Salvation Army rebrands hostels as 'LifeHouses'

By staff writers
March 8, 2010

The Salvation Army has announced that its 'hostels' - residential centres for homeless people - are being rebranded 'LifeHouses'.

The name has been chosen by service users and staff to match the organisation’s emphasis on purpose and relationships in its homelessness services, says the organisation.

The rebranding of 83 centres across the UK and the Republic of Ireland, effective from today (8th March), is aimed at helping the church and registered charity to better highlight its homelessness services which focus not just on providing housing and accommodation, but also on helping residents to have purpose and build relationships.

The Salvation Army is one of the largest providers of support and accommodation in homelessness services in the UK, and around 3,500 people stay every night. Staff and service users (residents) at Salvation Army centres chose the new name in a nationwide ballot, with LifeHouse the clear winner.

Maff Potts, The Salvation Army’s Director of Homelessness Services, said: "This is not a pointless rebranding exercise but a defining moment for The Salvation Army. The word 'hostel' was linked with old-style warehousing of people and didn’t convey that there’s more to our support services than simply housing.

"LifeHouse clearly demonstrates that we are about providing purpose and relationships – two words which are at the heart of our delivery of support services. Since 1865, The Salvation Army has looked at helping the whole person and not just their problems. We know that putting a roof over someone’s head is useful, but not the solution."

The Salvation Army has been enhancing the work within its centres for homeless people for a number of years but the introduction of the new name will accompany an expansion of the activities run in the centres, and of the training offered to services users with programmes that develop purpose and relationships to improve service-users’ self-esteem, mental health and employment prospects.

To help tackle the lack of positive relationships for many residents, The Salvation Army has set up a partnership with social enterprise organisation Goals UK, to provide self-esteem training in all LifeHouses for service users.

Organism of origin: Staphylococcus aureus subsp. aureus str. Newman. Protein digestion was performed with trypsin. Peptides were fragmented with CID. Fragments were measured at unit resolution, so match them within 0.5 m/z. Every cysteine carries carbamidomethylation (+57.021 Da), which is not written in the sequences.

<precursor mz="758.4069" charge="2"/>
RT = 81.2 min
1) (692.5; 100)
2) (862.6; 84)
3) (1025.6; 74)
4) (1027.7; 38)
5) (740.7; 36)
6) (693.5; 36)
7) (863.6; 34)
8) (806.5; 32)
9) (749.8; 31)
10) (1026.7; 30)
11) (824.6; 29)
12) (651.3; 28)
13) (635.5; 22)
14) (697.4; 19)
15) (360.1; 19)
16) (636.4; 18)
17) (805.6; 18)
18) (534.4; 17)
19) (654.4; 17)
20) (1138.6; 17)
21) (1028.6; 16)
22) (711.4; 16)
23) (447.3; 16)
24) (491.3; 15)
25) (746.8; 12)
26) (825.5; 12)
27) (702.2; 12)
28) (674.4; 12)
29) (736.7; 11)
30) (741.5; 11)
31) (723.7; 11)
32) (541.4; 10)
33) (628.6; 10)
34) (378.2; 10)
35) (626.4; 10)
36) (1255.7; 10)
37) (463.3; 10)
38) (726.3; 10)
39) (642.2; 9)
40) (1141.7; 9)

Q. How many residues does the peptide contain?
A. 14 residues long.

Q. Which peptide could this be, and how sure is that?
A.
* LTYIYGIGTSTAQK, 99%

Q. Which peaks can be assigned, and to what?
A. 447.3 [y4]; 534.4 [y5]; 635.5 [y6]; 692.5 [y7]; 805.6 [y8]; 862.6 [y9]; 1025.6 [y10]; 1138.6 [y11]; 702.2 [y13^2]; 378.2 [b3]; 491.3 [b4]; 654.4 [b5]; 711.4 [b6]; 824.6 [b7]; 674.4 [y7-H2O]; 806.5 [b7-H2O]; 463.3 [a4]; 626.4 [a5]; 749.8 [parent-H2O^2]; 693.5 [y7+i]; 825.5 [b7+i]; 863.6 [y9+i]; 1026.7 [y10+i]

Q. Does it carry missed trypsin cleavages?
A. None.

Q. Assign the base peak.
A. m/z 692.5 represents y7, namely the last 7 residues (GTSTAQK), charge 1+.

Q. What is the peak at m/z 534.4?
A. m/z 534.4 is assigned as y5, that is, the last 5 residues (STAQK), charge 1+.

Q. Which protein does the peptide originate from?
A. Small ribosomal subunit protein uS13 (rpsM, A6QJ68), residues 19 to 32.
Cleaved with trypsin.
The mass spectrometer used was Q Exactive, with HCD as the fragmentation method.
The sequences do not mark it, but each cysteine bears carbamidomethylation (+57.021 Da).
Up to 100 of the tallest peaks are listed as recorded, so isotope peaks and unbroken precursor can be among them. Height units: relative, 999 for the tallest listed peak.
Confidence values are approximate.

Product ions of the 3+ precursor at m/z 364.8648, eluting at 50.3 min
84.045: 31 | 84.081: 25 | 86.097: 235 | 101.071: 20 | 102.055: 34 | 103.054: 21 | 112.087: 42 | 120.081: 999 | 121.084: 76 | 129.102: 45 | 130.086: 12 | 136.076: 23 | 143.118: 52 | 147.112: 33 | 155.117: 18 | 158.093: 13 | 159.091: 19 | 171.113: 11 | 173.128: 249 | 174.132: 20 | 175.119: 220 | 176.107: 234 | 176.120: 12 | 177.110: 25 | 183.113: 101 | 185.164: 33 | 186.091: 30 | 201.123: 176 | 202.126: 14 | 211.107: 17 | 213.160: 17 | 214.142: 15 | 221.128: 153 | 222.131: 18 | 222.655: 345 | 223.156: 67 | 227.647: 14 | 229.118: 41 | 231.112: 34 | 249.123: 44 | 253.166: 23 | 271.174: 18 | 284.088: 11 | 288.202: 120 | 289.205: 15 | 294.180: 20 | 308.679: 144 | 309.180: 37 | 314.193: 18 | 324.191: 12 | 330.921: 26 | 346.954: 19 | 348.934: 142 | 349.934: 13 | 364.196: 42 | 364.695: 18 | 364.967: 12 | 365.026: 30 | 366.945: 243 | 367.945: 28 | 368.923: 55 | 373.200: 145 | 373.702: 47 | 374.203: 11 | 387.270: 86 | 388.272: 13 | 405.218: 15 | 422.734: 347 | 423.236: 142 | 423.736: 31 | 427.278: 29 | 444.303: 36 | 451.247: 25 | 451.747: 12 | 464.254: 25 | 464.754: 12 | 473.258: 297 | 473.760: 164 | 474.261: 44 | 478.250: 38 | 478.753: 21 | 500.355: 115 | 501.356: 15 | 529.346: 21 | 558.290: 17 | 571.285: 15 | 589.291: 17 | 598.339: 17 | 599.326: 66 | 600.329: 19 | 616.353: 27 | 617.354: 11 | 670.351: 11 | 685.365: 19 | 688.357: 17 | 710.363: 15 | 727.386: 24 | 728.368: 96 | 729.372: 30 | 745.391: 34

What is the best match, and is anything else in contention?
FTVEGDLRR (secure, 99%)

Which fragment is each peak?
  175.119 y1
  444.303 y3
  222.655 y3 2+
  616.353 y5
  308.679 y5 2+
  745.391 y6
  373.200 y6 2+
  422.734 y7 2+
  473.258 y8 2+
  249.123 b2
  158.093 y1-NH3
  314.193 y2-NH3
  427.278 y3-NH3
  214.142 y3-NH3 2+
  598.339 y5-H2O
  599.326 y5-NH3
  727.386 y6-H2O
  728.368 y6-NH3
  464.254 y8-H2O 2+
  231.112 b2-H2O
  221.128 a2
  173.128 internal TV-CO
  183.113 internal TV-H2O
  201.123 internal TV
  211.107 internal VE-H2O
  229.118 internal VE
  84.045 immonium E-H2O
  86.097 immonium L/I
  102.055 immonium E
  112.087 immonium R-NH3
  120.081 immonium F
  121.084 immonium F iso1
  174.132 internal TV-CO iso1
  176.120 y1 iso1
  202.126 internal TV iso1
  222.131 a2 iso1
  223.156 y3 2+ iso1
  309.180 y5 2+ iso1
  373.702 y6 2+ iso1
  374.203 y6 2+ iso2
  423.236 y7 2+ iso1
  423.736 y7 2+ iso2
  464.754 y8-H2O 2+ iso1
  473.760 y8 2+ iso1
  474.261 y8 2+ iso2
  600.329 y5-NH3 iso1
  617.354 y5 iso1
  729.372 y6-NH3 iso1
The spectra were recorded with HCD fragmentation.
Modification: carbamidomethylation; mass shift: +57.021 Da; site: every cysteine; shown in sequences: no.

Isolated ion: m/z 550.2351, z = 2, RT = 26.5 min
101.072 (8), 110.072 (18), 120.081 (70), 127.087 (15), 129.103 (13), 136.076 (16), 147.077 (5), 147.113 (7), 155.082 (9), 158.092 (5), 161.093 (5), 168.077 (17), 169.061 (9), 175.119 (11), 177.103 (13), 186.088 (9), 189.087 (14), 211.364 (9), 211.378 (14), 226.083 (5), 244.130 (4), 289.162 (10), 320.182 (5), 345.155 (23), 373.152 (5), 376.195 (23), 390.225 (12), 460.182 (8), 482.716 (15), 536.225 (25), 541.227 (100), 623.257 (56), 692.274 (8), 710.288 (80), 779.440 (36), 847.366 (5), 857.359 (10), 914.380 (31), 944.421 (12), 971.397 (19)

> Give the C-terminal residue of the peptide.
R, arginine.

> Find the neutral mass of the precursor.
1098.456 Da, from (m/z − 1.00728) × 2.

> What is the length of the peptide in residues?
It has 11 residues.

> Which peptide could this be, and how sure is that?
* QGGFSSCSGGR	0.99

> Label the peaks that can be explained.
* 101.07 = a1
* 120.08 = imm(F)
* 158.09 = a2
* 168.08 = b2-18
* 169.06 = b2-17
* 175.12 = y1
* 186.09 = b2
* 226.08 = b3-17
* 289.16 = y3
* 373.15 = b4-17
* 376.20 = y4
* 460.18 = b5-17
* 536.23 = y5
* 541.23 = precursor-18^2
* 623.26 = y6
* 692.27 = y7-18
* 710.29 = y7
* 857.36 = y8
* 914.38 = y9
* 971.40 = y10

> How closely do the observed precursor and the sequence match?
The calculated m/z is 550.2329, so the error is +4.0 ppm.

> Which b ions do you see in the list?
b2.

People who are homeless and socially excluded also often lack confidence, say those who work alongside them. In order to help them to develop purpose in their lives, the Salvation Army is also creating 900 posts which will be filled by long-term unemployed people, referred by Jobcentre Plus and funded by the Department of Work and Pensions' Future Jobs Fund, whose task will be to set up fun activities and community projects.

The changes in The Salvation Army’s homelessness services follow an in-depth study of 967 Salvation Army service users by the church and charity organisation, with the help of the University of Kent and Cardiff University.

The Seeds of Exclusion research revealed that many people who are socially excluded and homeless lack positive and supportive relationships with family or friends, with 51 per cent saying they spent most of their time alone, 26 per cent had no close friends and 32 per cent had attempted suicide.

Maff Potts added: "For several years now The Salvation Army has been refocusing its services for homeless people based on the principles set by our founder William Booth but still those who stay with us could not escape the stigma of being in a hostel.

"Rather than hire a branding agency we asked the people who know best, the people in our services – service users and staff to choose the name for us. An astonishing 667 votes were cast by service users showing they are keen to work with us in improving our services.

"We believe that everyone is valuable and no-one should be stigmatised because of their past or where they live. The Salvation Army hopes that, as a culture, we will start viewing people who are 'homeless' as people who have a contribution to play in our society."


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